A major role for green gas in sustainability
The government’s climate plans predict 2 billion m3 of green gas by 2030. In 2018, this was only 100 million m3. Network company Alliander is one of the companies that ensures that the green gas is fed into the natural gas network. Innovation manager Pieter Mans sees a role for green gas particularly in cities like Amsterdam, where alternatives to natural gas are very expensive.
Green gas is sustainable because it is produced from the fermentation of organic waste, such as prunings, food waste and manure, but also from wastewater from paper mills (see box). The gas released during fermentation is not yet suitable to replace natural gas. To do this, it first needs to be ‘reprocessed’. In this process, the composition is adjusted so that it is the same as natural gas. This is necessary to prevent the boiler from playing up.
Green gas has not been around for that long. Alliander introduced green gas into the natural gas network for the first time in 2012. Since then, the market has grown steadily. In February 2019, Alliander connected its fifteenth supplier to the grid. In 2018, some 100 million m3 of green gas found its way to the consumer. The share of the total gas consumption of approximately 40 billion m3 is still very modest. But according to Mans, the potential of green gas is enormous.
One of the suppliers is Groen Gas Gelderland in Bemmel. This company produces 9.5 million m3 of green gas annually. It processes 72,000 tonnes of biomass, mainly manure from farms, but also roadside grass and residual products from agriculture and the food industry. The gas is supplied to the normal gas network.
Supply and demand
Such an additional supplier does impose requirements on the gas network, says Mans. “The pipelines were once laid with winter peak demand as the starting point. They can handle it. But you also have to deal with supply and demand. The Groen Gas Gelderland factory delivers continuously, day and night, all year round. In the summer, that was more than gas consumed in the area of the network, the immediate vicinity of the factory.
To resolve the bottleneck, Alliander connected the gas network to that of the city of Arnhem, just north of the factory. This solved the problem, because the gas consumption of such a large city is also much greater on summer days than the production of the plant.
Groen Gas Gelderland receives a subsidy from the Ministry of Economic Affairs. This scheme is still essential for green gas, because production is more expensive than Slochteren’s gas, which is almost free of charge. Green gas also produces a little more, because consumers are prepared to pay more for a green alternative. But that is not enough to cover the costs.
Strong growth providers
Green gas can play an important role in the energy transition, says Mans. The Climate Agreement assumes that production will grow to 2 billion m3 by 2030. The number of suppliers will have to grow substantially, by about three to four hundred. “How the government will achieve this is a policy question. I can imagine that subsidies will be used and that the procedures for permits will be accelerated.”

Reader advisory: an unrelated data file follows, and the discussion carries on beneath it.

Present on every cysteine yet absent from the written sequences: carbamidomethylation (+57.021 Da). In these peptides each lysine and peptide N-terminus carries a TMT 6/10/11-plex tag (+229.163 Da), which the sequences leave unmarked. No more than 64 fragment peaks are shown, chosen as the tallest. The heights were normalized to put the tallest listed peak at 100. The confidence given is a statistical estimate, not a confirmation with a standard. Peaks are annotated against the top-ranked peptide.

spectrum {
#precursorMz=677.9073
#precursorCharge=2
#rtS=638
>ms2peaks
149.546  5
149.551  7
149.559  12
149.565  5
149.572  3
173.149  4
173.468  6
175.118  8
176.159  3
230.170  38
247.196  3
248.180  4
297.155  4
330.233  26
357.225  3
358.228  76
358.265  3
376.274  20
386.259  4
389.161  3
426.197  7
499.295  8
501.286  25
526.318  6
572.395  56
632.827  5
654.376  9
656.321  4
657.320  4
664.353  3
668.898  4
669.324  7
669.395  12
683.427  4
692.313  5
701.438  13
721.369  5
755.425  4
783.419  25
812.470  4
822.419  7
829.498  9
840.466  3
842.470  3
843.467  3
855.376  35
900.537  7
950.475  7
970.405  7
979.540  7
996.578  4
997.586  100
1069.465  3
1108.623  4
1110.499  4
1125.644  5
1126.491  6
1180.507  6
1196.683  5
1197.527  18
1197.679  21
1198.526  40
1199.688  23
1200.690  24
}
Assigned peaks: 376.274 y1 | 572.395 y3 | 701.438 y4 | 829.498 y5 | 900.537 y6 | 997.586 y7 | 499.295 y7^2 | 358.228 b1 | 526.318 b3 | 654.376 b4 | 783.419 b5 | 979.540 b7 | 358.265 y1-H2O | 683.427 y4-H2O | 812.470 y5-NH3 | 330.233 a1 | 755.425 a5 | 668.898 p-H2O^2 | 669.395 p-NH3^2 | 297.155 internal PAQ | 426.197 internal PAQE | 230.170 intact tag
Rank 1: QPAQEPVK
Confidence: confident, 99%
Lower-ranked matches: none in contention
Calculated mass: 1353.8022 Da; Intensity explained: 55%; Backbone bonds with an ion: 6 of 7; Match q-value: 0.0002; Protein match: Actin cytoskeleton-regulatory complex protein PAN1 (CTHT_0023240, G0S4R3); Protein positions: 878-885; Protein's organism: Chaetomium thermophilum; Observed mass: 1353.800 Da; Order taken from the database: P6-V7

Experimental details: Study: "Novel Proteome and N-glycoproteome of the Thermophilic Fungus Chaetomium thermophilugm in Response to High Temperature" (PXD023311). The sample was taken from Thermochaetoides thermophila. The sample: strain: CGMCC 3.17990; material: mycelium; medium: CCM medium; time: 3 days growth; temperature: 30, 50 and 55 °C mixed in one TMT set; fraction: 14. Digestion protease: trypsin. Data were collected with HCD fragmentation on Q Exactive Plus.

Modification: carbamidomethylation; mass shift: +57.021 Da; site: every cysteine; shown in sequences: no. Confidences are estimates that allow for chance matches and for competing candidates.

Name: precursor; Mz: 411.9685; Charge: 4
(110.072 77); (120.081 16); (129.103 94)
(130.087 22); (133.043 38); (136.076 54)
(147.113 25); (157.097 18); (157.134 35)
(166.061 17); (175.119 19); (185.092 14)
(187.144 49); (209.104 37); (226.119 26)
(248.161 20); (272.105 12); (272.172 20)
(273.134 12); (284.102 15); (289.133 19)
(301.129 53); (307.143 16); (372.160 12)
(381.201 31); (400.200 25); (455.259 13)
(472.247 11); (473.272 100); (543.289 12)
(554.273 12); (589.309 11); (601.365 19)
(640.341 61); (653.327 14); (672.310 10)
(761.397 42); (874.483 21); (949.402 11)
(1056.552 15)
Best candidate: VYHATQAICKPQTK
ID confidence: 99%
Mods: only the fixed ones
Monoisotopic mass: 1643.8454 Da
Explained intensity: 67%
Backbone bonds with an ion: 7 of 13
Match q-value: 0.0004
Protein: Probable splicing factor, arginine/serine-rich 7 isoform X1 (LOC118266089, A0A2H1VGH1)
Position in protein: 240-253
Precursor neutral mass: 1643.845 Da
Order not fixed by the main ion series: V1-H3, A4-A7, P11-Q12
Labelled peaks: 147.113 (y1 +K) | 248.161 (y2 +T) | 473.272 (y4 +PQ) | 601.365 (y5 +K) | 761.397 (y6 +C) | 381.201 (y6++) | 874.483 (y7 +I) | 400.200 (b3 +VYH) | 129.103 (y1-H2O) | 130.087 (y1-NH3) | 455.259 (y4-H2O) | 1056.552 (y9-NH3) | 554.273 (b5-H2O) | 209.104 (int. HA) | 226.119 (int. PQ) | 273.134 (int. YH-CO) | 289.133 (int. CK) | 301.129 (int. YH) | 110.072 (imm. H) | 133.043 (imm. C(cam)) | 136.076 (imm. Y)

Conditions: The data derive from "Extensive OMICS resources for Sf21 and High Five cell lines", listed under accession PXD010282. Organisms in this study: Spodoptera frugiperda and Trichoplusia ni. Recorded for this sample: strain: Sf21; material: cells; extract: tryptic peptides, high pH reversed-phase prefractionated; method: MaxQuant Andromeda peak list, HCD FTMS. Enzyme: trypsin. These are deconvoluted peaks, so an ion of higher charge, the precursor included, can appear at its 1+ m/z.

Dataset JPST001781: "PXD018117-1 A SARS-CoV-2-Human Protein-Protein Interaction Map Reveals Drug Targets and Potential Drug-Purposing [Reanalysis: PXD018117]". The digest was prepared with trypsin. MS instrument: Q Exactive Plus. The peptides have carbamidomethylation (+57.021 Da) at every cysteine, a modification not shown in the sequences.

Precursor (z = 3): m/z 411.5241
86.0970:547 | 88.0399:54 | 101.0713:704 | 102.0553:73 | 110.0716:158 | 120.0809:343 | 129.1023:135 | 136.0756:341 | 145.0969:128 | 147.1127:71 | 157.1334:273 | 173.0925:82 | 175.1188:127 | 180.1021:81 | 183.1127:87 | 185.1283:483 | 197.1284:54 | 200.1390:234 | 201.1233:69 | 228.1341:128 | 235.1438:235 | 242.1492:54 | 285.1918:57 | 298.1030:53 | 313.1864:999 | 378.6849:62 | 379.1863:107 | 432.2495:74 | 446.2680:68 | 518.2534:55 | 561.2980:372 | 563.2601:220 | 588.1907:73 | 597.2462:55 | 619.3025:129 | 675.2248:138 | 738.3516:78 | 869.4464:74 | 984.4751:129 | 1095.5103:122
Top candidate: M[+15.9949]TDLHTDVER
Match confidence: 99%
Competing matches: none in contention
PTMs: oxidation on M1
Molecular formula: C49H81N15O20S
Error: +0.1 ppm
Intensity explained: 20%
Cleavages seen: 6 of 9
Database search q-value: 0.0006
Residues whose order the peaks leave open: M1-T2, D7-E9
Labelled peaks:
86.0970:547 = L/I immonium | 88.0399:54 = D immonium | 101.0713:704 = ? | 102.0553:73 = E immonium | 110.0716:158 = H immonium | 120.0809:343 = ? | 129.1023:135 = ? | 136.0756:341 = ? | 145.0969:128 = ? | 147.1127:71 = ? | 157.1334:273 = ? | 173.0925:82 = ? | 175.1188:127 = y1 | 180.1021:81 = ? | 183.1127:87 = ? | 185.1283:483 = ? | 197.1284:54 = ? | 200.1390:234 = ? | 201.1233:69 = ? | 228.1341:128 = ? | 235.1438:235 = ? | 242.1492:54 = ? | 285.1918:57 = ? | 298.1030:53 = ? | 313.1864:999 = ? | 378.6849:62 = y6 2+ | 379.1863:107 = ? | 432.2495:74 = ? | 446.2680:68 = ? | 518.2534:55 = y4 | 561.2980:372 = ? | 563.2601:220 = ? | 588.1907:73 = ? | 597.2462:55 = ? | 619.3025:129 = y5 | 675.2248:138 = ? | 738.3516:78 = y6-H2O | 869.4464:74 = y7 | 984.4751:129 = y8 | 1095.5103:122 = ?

Alliander’s challenge is to ensure that these new suppliers have flexible access to the gas network. The joint network managers will have to invest around € 300 million in the coming years to make this possible. The government has announced that a ‘Roadmap’ will be drawn up this year to stimulate innovation, production and use of green gas.
Wrong kind of water
Industriewaer Eerbeek purifies the water of Paper mill ‘Coldenhove’ BV, SCA Packaging De Hoop and Mayr-Melnhof Eerbeek BV. This involves anaerobic treat-ment that produces biogas. This generates approximately 10 GWh of electricity annually. IW Eerbeek uses a third of this for its own operation processes; the rest of the electricity is fed back into the grid by the water treatment company.
The water treatment plant treats the water that is contaminated with solids (fibres, chalk and clay) and dissolved substances (organic material and salts). This involves 4 million m3 of wastewater and 9,000 tonnes of sludge per year. This is comparable to the wastewater from a city like Utrecht. The purification process produces 4 million m3 biogas annually, which produces around 10 GWh of electricity per year.
Gasless more often
Two billion m3 may not sound very much out a total consumption of 40 billion m3. But the use of natural gas will decline in the coming years. The importance of green gas will then increase. New homes are already gas-free and existing homes are also increasingly using technologies that make the gas redundant or at least significantly reduce gas consumption.
“Many buildings in the city centre of Amsterdam, in particular, are difficult or impossible to electrify, or only at very high costs,” says Mans. “Moreover, many buildings have monument status, you can’t just start altering them. And there is no room for the construction of a heat grid. Then green gas is the perfect solution to make it more sustainable.”